With the start of a new year, Dana-Farber Cancer Institute experts are encouraging people to ring in new healthy habits and offer a number of free and low-cost strategies to help people maintain good health and possibly reduce various cancer risks.
Staying fit and healthy can be as simple as lacing up a pair of sneakers and going for a walk. Moderate to intensive aerobic exercise, according to studies, can reduce the risk of recurrence of several cancers, including colon and breast. “You don’t have to be a marathon runner, but the more you exercise, typically the greater the beneficial effect,” says Jeffrey Meyerhardt, MD, MPH, a Dana-Farber gastrointestinal cancer specialist. Here are some inexpensive ways to workout, but consult a doctor first.
- Using the stairs rather than an elevator.
- Walking or riding a bike rather than driving.
- Taking an exercise break or quick walk at work.
- Using a stationary bicycle or treadmill while watching TV.
Color Your World…and your shirt?
It doesn’t cost anything to walk by the cookie aisle and into a store’s produce section. And, taking that little detour can provide many health benefits. A diet low in processed sugars, red meat and calories, but high in fruits and vegetables and loaded with antioxidants is one of the simplest ways to help maintain a healthy weight and reduce the risk of certain cancer.
The overall key is to look for colorful produce like pomegranates, tomatoes, eggplant, grapes, cherries, and turnip. The brighter and richer the pigment, the higher the level of nutrients.
“In the nutrition world, we like to say if it comes from the ground and it stains your shirt, you want to be eating it,” says Stephanie Meyers, MS, RD/LDN, a nutritionist at Dana-Farber.
Skip that cocktail
Limiting alcohol consumption can save money and it may lower the risk of developing some cancers. Dana-Farber researchers found that women who consume one alcoholic drink a day may increase their risk for breast cancer. “Women need to consider the possible effects of alcohol on breast cancer risk when weighing the risks and benefits of alcohol consumption,” says Wendy Chen, MD, PhD, a breast cancer expert. “Our findings indicate that in some women, even modest levels of alcohol consumption may elevate their risk of breast cancer.”
Save money and lives – quit smoking
Buying cigarettes and other tobacco products can really take a bite out of a budget. Kicking the habit can result in both a healthier lifestyle and significant financial savings.
According to the American Cancer Society, smoking is the most preventable cause of death in the United States. It also causes more than 80 percent of all cases of lung cancer and increases the risk of oral, throat, pancreatic, uterine, bladder, and kidney cancers.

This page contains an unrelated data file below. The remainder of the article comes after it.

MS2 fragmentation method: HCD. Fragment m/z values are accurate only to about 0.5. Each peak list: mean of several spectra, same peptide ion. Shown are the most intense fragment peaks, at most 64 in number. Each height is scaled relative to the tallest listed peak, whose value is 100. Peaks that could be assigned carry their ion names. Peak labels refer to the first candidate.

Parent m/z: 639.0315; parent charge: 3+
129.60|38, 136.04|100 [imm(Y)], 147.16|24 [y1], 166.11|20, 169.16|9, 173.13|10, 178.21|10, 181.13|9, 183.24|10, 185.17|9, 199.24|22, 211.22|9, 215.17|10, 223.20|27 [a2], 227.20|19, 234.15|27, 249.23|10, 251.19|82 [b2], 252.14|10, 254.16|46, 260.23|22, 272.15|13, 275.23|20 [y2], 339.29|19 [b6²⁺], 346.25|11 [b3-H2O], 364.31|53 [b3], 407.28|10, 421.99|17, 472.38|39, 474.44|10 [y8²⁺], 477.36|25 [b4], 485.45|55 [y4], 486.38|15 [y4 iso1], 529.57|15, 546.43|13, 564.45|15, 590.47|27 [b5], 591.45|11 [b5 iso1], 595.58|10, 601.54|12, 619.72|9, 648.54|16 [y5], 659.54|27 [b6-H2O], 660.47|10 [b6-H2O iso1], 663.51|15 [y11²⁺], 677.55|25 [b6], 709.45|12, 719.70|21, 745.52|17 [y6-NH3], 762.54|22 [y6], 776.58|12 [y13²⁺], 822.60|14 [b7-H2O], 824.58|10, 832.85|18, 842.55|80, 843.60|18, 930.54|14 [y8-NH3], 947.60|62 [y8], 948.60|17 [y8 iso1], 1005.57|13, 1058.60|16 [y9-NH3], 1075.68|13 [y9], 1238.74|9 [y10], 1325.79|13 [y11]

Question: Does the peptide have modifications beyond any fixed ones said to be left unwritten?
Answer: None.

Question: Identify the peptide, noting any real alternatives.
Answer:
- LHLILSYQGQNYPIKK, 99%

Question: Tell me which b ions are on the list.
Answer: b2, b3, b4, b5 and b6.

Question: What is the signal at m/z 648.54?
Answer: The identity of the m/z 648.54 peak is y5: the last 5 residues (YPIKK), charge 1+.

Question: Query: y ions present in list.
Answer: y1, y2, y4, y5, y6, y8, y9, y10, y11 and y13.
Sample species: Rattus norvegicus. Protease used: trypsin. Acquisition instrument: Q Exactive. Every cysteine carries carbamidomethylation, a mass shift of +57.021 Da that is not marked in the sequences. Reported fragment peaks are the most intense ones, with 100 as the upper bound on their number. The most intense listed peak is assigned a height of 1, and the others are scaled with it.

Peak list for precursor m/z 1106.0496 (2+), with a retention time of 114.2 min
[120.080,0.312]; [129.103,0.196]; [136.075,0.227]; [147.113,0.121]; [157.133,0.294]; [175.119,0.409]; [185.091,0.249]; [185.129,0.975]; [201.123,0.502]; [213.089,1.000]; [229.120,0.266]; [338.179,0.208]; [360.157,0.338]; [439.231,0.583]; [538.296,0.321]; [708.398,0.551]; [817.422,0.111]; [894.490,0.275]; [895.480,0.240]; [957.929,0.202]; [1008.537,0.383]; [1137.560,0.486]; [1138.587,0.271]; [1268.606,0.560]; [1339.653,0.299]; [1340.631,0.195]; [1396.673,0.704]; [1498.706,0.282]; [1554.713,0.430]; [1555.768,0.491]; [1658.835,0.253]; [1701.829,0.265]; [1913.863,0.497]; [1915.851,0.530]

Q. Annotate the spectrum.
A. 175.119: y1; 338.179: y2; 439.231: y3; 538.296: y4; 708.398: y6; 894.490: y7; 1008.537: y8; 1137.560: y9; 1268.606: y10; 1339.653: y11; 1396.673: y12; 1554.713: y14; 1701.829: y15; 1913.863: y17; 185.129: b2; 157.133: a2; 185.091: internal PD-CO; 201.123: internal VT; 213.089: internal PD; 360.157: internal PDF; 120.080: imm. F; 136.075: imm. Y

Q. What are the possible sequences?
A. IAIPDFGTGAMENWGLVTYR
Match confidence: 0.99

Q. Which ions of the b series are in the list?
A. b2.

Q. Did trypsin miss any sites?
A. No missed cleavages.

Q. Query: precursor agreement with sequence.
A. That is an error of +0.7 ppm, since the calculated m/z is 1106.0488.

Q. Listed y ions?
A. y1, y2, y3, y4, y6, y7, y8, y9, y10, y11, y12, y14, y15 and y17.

“Even though there have been many recent advances in lung cancer treatments, the most effective way to eradicate lung cancer is to prevent it from ever happening,” explains Bruce Johnson, MD, director of Dana-Farber’s Lowe Center for Thoracic Oncology. Johnson emphasizes that it is never too late to quit. People who stop and remain nonsmokers for at least 10 to 20 years can cut their risk of developing lung cancer in half.
- Plan the quit day
- Follow the four D’s: Deep breaths, Drink lots of water, Do something to avoid focusing on cravings, Delay reaching for a cigarette – the urge will pass.
- Avoid triggers: Get rid of cigarettes, lighters, matches, and ashtrays.
Sunscreen ‘applies’ year round
Sunscreen shouldn’t be packed away after summer ends. Skin can be exposed to harmful rays all year long. Snow, ice and water can all reflect the ultraviolet (UV) radiation that causes sunburn, which, in turn increases the risk of developing skin cancer. Some experts say winter sports enthusiasts can face just as much risk of getting sunburn as summer sunbathers. Dana-Farber experts remind to protect year round.
- Wear sunscreen, lip balm and makeup with an SPF of 15 or higher.
- Use UV-blocking eye protection, especially for skiing.
- In a tropical setting, wear a broad brimmed hat and UV-blocking sunglasses.
- Avoid excessive exposure to the sun, especially between 10 a.m. and 4 p.m. when the sun is at its strongest.
Don’t forget your dentist
Visiting the dentist is not just about clean and healthy teeth. Dentists also are on the front lines of detecting cancer in the mouth. Research shows more than half of all smokeless tobacco users have non-cancerous or pre-cancerous lesions in their mouth. In addition to the increased risk of cancer, smoking and chewing tobacco erodes teeth and gums. “The treatment for this type of head and neck cancer can be a radical and deforming surgery,” warns Robert Haddad, MD, disease center leader of the head and neck oncology program at Dana-Farber. He stresses, “The changes in the cells never go away once they happen. So don’t start using tobacco and if you have, get help to stop.”